Joan Didion, 87, died and so did a benchmark of clear-eyed consideration of American culture. Of course, her writing lives on, but there will be no fresh words to bring insight to this period of upheaval or the next particular era or the next. It’s a bit of an exaggeration of the kind that Didion would probably detest to say that some grand era has ceased to exist. But a sense of continuity has been disrupted — a feeling that the ground has shifted. It’s a feeling akin to when an older family member can no longer organize the big consequential gatherings and for a while a younger generation looks blankly around wondering: Who will step up? Or will the family just crack apart?

A host of renowned people have died at an age when it seemed they likely still had so much to contribute: cultural critic Greg Tate, 64, feminist leader bell hooks, 69, director Jean-Marc Vallée, 58. We mourn them for different reasons: because we knew them to be healthy and vibrant, because they were too young to die, but mostly because the suddenness of their deaths reminds us of the capriciousness of life.

People die and we want to know how old they were. That number is how we measure whether they had a fair ride — ample opportunity to accomplish something or simply to enjoy themselves. We use age as a benchmark to assess a life, as if great accomplishments cannot come at any time. Sarah Weddington, 76, successfully argued Roe v. Wade before the Supreme Court when she was just out of law school. She was only 26 years old. Her place in history was sealed at the dawn of her career.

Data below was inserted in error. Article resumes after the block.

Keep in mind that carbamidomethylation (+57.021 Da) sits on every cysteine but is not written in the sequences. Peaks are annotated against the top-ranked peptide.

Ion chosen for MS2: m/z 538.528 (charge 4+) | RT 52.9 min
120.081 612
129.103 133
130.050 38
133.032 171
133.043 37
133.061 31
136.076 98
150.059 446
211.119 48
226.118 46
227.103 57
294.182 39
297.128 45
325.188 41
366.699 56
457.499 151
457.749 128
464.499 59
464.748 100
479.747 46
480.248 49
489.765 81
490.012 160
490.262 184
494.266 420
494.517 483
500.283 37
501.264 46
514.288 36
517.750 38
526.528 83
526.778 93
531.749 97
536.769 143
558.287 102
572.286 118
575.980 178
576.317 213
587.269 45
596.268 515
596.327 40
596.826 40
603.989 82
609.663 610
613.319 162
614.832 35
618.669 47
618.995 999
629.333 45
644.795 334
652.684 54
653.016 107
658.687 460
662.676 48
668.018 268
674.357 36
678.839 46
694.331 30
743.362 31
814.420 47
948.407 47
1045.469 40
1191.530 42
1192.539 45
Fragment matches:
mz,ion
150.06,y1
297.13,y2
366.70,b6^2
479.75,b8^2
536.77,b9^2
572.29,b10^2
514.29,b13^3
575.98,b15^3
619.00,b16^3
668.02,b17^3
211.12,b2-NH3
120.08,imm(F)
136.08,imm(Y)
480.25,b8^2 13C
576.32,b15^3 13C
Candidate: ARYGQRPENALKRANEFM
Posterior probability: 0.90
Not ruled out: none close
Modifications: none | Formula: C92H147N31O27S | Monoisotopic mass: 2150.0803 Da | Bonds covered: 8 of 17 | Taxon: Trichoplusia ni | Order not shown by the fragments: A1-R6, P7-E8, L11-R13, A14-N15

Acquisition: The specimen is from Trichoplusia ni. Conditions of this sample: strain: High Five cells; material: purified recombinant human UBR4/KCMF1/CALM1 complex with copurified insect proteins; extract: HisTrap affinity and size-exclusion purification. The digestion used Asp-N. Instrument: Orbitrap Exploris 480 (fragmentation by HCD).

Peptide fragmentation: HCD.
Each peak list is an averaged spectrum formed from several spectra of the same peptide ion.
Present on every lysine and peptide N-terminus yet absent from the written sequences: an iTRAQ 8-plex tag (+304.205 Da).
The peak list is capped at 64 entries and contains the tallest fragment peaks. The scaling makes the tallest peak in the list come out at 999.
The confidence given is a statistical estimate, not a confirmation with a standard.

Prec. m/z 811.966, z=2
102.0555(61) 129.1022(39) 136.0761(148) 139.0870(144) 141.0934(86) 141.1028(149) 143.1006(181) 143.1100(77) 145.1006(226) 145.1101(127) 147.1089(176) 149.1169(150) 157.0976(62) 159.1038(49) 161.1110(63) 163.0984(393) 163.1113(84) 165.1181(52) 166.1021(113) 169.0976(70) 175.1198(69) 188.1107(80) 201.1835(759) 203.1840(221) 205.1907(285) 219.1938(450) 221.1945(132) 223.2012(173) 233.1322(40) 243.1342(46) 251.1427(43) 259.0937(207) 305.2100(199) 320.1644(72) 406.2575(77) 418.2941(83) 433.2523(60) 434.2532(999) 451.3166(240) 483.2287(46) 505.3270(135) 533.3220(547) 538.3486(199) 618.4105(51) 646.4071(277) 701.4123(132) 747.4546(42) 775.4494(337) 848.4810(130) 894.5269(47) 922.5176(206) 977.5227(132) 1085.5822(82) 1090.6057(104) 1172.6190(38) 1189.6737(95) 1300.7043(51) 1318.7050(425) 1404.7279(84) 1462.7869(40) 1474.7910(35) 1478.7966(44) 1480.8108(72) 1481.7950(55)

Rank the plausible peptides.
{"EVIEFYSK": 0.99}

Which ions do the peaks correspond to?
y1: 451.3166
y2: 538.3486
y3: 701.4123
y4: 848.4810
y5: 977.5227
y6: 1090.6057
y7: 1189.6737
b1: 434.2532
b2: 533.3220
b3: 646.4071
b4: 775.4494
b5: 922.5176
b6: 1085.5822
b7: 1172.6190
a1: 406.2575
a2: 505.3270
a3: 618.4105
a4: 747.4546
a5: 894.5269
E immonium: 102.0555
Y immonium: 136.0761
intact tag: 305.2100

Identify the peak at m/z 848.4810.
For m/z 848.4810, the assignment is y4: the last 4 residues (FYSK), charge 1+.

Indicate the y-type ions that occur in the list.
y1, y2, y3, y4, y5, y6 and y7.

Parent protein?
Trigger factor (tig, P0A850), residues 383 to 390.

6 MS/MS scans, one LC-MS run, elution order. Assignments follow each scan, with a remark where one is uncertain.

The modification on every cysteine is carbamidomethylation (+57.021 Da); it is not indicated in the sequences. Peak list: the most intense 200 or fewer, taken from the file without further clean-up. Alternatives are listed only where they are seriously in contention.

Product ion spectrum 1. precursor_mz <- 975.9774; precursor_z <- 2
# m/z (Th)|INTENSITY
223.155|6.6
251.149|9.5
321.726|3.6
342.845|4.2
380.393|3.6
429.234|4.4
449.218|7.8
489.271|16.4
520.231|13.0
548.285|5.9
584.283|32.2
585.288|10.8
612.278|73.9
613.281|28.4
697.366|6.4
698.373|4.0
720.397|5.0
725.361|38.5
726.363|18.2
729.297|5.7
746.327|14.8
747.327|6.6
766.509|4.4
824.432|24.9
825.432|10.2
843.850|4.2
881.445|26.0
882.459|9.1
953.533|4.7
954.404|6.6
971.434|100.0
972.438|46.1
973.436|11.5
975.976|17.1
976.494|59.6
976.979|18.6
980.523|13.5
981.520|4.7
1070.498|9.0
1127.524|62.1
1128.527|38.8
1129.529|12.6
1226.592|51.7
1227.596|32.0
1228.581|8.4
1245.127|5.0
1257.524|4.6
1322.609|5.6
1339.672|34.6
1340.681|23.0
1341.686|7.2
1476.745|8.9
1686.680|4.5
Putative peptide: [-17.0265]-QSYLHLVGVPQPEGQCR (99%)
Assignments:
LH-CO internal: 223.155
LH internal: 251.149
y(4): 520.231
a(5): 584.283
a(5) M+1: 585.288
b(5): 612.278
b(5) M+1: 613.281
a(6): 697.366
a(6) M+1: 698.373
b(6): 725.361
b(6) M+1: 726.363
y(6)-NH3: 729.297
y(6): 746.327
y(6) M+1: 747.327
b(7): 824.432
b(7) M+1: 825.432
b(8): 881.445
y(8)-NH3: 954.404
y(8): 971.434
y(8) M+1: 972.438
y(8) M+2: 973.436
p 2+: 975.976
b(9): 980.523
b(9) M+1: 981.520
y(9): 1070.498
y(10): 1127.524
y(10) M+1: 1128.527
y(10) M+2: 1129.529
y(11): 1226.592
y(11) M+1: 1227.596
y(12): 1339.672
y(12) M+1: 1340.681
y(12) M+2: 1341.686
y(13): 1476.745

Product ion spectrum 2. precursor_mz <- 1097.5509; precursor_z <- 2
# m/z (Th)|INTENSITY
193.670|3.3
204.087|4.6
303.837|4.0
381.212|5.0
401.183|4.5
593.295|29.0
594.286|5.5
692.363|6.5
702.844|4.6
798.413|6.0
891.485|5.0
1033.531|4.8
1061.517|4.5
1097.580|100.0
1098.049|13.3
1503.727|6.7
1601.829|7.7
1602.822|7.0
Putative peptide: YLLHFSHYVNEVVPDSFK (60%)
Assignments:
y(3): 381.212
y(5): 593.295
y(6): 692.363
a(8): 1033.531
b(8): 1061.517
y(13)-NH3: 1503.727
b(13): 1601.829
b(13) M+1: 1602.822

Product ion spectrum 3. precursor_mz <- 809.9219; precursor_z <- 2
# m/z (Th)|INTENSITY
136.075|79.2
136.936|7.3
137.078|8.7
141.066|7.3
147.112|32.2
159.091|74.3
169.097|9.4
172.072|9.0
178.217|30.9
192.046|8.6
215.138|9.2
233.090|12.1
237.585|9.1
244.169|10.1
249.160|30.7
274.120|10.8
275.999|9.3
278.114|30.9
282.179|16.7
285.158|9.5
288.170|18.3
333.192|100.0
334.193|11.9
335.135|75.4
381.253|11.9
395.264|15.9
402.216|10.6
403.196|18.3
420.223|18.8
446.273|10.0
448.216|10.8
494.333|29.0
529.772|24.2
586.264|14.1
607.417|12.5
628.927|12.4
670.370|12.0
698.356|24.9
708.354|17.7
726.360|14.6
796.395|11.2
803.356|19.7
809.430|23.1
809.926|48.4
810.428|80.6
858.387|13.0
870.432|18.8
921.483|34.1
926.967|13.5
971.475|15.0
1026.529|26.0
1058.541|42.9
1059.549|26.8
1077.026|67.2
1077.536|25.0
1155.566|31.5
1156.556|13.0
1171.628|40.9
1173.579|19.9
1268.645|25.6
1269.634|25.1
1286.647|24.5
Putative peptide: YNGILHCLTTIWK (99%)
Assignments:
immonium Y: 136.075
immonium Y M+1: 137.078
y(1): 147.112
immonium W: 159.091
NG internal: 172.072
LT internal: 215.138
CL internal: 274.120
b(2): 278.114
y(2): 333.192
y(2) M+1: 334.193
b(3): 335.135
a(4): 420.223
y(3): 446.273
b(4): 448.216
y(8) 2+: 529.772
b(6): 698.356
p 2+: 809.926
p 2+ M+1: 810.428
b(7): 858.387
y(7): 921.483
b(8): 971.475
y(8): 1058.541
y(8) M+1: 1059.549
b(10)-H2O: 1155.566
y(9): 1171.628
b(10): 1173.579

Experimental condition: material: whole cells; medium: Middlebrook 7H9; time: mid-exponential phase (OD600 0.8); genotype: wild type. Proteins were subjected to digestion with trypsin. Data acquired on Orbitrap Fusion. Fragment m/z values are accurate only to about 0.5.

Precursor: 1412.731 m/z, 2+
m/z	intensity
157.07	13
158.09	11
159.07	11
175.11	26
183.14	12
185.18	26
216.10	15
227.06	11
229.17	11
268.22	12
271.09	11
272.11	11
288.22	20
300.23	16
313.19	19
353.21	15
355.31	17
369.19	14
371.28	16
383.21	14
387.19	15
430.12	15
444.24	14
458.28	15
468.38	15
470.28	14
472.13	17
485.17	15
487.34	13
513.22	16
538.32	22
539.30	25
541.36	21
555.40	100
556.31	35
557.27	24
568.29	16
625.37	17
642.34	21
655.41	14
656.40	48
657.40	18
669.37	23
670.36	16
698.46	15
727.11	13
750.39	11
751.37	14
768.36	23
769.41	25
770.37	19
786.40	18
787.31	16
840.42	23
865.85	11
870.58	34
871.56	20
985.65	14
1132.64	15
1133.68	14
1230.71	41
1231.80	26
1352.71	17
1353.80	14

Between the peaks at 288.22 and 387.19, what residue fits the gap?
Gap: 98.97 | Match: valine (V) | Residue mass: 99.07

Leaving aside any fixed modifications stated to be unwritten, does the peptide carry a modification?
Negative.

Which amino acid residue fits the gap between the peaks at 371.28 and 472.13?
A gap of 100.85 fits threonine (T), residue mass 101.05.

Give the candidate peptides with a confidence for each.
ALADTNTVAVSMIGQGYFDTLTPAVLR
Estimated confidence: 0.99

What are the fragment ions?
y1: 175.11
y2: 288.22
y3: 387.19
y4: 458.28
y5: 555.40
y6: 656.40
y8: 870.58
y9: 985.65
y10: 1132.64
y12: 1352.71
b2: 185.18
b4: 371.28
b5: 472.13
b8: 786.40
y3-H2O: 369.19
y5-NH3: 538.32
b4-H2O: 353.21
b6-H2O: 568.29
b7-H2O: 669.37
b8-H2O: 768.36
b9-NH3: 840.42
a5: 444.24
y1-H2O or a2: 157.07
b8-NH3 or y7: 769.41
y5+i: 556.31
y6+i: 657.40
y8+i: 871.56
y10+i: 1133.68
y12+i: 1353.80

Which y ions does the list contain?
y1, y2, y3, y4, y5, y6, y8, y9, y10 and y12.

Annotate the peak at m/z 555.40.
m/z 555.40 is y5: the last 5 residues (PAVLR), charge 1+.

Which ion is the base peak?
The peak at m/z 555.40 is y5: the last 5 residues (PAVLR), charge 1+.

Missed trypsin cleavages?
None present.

Sex therapist Shirley Zussman made her mark through her longevity, continuing to see patients until she was 105, according to her obituary in The New York Times. She died at 107. And the great confectioner Sylvia Weinstock, 91, was 50 when she devoted herself full time to the cake artistry that would make her famous. Weinstock was creating glorious cake wonderlands before the dawn of Instagram. She was an influencer before that was a job description.

As we mourn the dead, we make peace with their flaws and appreciate their talents. We reminisce about their sense of humor, their kindness and their generosity. The statesman Bob Dole, 98, is memorialized in the same pages as the fashion editor Grace Mirabella, 92, and the children’s book author Beverly Cleary, 104. All of them shaped the culture, and their deaths leave us longing for something that they represented. Dole was the military veteran with political ambition whose death reminded Washington that it wasn’t always so inhospitable to compromise and civility, let alone facts. Mirabella, a former editor in chief of Vogue who rebounded from being fired to launch an admired glossy that bore her name, believed style was a conversation starter but should not be the entirety of its content. And Cleary saw childhood in all of its scary, joyful, boring reality.

They were reminders of what it means to be flexible in a world that has gone rigid. They recognized that the very things that complicate life can also power us through it. We are not one thing or the other. We are a host of messy bits and pieces. And we mourn them because they made being fully human both an admirable and daunting accomplishment.

Robin Givhan is the Washington Post’s senior critic-at-large writing about politics, race and the arts. A 2006 Pulitzer Prize winner for criticism, Givhan has also worked at Newsweek/Daily Beast, Vogue magazine and the Detroit Free Press.